Contents: Employment Updates 2015
- 0.5% Levy on larger companies for Apprenticeships
- IR35 Intermediary companies
- Junior Doctors Strike
- National Living Wage “Bombshell” (April 2016)
1. 0.5% Levy on larger companies for Apprenticeships
The Chancellor has announced that an apprentice levy of 0.5 per cent will be introduced for employers in April 2017.
It will be paid through Pay As You Earn, will be set at a rate of 0.5% of an employer’s wage bill, and each employer will receive an allowance of £15,000 to offset against their levy payment. This means that the levy will only be paid on any paybill in excess of £3 million.
The Government anticipates that this will mean that less than 2% of UK employers will actually pay the levy but shows the Government is trying to rebuild the missing “skills base” for employees.
2. IR35 Intermediary companies
The HMRC is consulting on changes to this piece of legislation with a view to cracking-down on intermediary companies.
IR35 legislation covers people who set themselves up as personal service companies: 1–Man limited companies and supply their services to a single employer. By setting up their companies in this way and not as being a standard employee they reduce their income tax.
The Chancellor did confirm that “the government intends to take action against those who have used or continue to use disguised remuneration schemes and who have not yet paid their fair share of tax“.
The Government is also considering making the Employer responsible for taxes in these cases to put the share of responsibility on both parties, not just the self-employed person.
3. Junior Doctors Strike
“ ‘Tis the season to be jolly……”
The Junior Doctors are planning to strike over changes to their salary, weekend working rates and working hours. The first date (1 December) has been averted but 2 more dates still in the diary for 8th and 16th December if talks falter.
In a demonstration of almost unprecedented unity, 98 per cent of the 37,000 junior doctors balloted voted to strike over the changes, which the British Medical Association (BMA) claims will stop employees refusing to work beyond their statutory hours.
4. National Living Wage “Bombshell” (April 2016)
More than half of employers expect their pay bill to rise when the national living wage (NLW) is introduced, prompting a third to consider plans to increase staff productivity, according to a survey by the CIPD and the Resolution Foundation (RF).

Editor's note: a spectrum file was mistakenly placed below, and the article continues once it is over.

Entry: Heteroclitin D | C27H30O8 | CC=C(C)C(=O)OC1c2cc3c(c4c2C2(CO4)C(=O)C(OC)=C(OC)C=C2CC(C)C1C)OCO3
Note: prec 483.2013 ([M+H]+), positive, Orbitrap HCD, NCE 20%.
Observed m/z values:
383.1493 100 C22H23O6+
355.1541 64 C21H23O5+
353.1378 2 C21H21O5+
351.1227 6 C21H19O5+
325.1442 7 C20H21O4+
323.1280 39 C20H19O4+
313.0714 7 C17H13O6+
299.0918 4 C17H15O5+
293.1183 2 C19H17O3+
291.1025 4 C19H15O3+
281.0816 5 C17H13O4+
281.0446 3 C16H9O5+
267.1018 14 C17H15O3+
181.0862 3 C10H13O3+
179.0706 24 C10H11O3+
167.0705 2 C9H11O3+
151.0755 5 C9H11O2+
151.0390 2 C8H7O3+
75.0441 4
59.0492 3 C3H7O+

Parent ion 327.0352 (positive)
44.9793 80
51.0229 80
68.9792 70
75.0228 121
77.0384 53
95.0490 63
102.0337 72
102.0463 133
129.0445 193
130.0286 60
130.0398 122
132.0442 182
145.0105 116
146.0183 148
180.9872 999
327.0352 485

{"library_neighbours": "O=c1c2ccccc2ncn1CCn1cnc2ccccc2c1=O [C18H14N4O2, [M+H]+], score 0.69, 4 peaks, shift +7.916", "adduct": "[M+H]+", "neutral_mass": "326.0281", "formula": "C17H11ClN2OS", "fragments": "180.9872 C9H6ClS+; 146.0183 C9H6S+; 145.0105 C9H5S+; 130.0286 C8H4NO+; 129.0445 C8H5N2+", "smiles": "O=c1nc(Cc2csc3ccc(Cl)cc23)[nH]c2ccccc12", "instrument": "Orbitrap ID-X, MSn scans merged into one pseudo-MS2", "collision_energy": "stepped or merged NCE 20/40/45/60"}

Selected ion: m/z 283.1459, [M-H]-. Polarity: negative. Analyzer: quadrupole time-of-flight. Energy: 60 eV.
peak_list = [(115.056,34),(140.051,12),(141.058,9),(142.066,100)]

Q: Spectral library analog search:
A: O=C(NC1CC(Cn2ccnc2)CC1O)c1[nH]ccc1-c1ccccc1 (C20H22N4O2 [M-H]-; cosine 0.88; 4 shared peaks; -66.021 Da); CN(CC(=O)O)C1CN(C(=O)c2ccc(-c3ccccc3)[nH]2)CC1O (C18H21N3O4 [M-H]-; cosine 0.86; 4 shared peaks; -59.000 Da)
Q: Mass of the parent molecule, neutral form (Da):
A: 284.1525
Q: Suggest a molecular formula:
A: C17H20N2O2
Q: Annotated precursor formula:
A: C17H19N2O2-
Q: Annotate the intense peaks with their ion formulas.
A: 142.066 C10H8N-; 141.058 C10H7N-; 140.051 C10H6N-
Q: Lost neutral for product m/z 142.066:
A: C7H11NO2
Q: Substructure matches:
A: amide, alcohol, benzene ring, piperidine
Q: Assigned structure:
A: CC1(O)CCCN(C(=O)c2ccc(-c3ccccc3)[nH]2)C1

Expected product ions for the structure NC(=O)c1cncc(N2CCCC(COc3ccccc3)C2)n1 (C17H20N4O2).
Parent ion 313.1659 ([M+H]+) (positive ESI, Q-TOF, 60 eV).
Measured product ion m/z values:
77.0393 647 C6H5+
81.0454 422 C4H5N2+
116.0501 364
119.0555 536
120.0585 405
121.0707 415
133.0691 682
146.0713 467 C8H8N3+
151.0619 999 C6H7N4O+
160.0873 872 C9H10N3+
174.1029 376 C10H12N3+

Employers in the retail and hospitality sector think they will be worst affected when the NLW comes into force in April 2016 with 79 per cent and 77 per cent respectively predicting they will struggle with the higher wage costs. And more than two-thirds (68 per cent) of employers in the healthcare sector thought they would also be affected.
Almost a third (30 per cent) of the 1,037 organisations that took part in the survey said they were planning to improve efficiency and productivity to help meet the NLW cost increases and 22 per cent said they would reduce their profits to absorb the outlay.
More than one in 10 (16 per cent) plan to cut overtime and bonuses and 15 per cent said they would raise prices to help cover the costs.
Around 15 per cent of respondents said they would also be reducing the number of employees via redundancies or slowing down recruitment.
The survey of how organisations in low paying sectors will adapt to the NLW also found that employers in the public sector were more likely to slash the size of their workforce with 21 per cent saying they would reduce staff headcount, compared with just 13 per cent of private sector employers.
Perhaps unsurprisingly, smaller organisations were found to be significantly more likely to raise prices in response with a quarter (25 per cent) of those with less than 250 staff reporting they would increase prices, compared with just 10 per cent of larger employers (250 plus staff).
Mark Beatson, chief economist at the CIPD, said the chancellor’s NLW was a “bombshell” for most employers when it was announced in July.
PWC were recently quoted as saying this would cost employers an additional £1 billion